Tip #152: Love thy neighbor.
Come June, when the sun sets late and long days spent outside result in no nap for Faye and an early bedtime instead (thank goodness for small blessings), James and I are likely to be found closing out the day with a few quiet minutes on the roof of our building. It’s not a finished roof. We don’t “have roof access” in the technical sense. There’s no deck (or rails) or anything that makes it particularly pleasant to be on except of course a breeze and a view of Manhattan and an ability to watch the sunlight glint off the windows of neighboring buildings as pink and purple clouds put on a show and remind us that we live on a planet. What I’m trying to say is it’s one my very favorite things to do.
It’s a fascinating opportunity, too, this chance to see your neighborhood from a different vantage point. You remember the density, for one thing—the sheer number of people busy making their lives all around you. Seen from above, a building that requires a walk around the block to reach, is right there across the way, and someone’s inside cooking dinner. In another nearby building you can take in a dozen or more floors of lives stacked at once: there are bookshelves against one wall, a painting on the same wall one floor up, a gentleman who sits in the window and does his own watching one floor up from that. If you could take a bisection of a New York City building what would you find? Lots of identical apartments with entirely different innards is what. Different values or preferences or means reflected in a million different choices about décor and belongings and spots to sit, to say nothing of whether the lights are on, or the air conditioners buzzing, or music streaming out of opened windows.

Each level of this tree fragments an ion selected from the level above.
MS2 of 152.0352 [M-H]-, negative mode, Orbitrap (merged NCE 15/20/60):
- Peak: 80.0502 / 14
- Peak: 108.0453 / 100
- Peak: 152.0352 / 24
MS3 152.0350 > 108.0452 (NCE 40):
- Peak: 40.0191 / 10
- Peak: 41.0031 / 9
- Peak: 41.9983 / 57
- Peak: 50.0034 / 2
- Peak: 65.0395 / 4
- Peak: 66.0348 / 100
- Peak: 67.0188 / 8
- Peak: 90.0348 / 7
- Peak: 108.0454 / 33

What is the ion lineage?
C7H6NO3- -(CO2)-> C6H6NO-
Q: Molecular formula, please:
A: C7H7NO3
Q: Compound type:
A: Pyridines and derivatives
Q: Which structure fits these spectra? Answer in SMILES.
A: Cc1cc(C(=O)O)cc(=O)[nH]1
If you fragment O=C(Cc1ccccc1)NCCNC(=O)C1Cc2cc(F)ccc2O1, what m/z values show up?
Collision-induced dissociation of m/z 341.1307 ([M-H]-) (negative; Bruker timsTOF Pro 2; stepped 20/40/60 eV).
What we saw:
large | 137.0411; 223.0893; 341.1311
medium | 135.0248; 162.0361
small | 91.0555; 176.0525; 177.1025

We’ve been reading The House From Morning to Night with Faye before bed lately. It’s a picture book with few words but lots of pictures of an old house in Paris sliced open to reveal the day-to-night happenings in its various apartments. My mom brought my childhood copy to our place a few weeks ago and it holds up, except for the fact that the women involved are doing a disproportionate share of the cleaning. (“That’s silly,” says Faye.) Every night we flip the pages to see what the baker is up to, and the old woman who lives in the attic. The whereabouts of the cats are of great interest, ditto the baby. (“Why it’s all alone?” “Where’s the papa?” Faye wants to know.) The book is a friendly voyeur’s dream come true.
This weekend we visited with our next door neighbors, the ones who share a kitchen wall and a bathroom vent with us and who lovingly pretend not to notice bath time shrieks or 6:00 am tears over popsicles. Their apartment’s the size of ours, more or less, but with a slightly different layout (and minus two children). I can’t help but catalog the differences between our places when I’m in there. I nod my head and try to seem disinterested in my surroundings, but in spite of myself, my eyes scan the apartment to find that their bedroom has different dimensions, and their closet’s in a different spot, and oh, funny, they have the a different bathroom tile but the same sink, and look, how a couch and a coffee table! Thing is, try as you might to talk about the weather, a conversation with New York neighbors turns to talk of real estate and rental markets and whether the landlord replied to your call for a plumber yet.
From our perch on the top of our building we’re privy to a dozen partial moments in our neighbors’ nights. There’s one woman’s squeaky window as she leans out to hang washed bras to dry on the fire escape. Next door, a grown man with a view of the sunset opts instead for the view of a video game. Below him, another man, who slides open the window, snaps a shot of the sunset and retreats back inside. And us, a couple of parents with dark circles under our eyes who clink glasses of red wine and eat from a bowl of olives and cornichons and call it a date.
We’re all figuring out how to make our lives in these apartments we call home, lots of them tiny by design, more of them tiny by happenstance. All of us here learning to live with tiny kitchens and cramped bathrooms and neighbor children who sometimes cry for popsicles at daybreak.
Tiny apartment survival tips #1 – 151, right this way.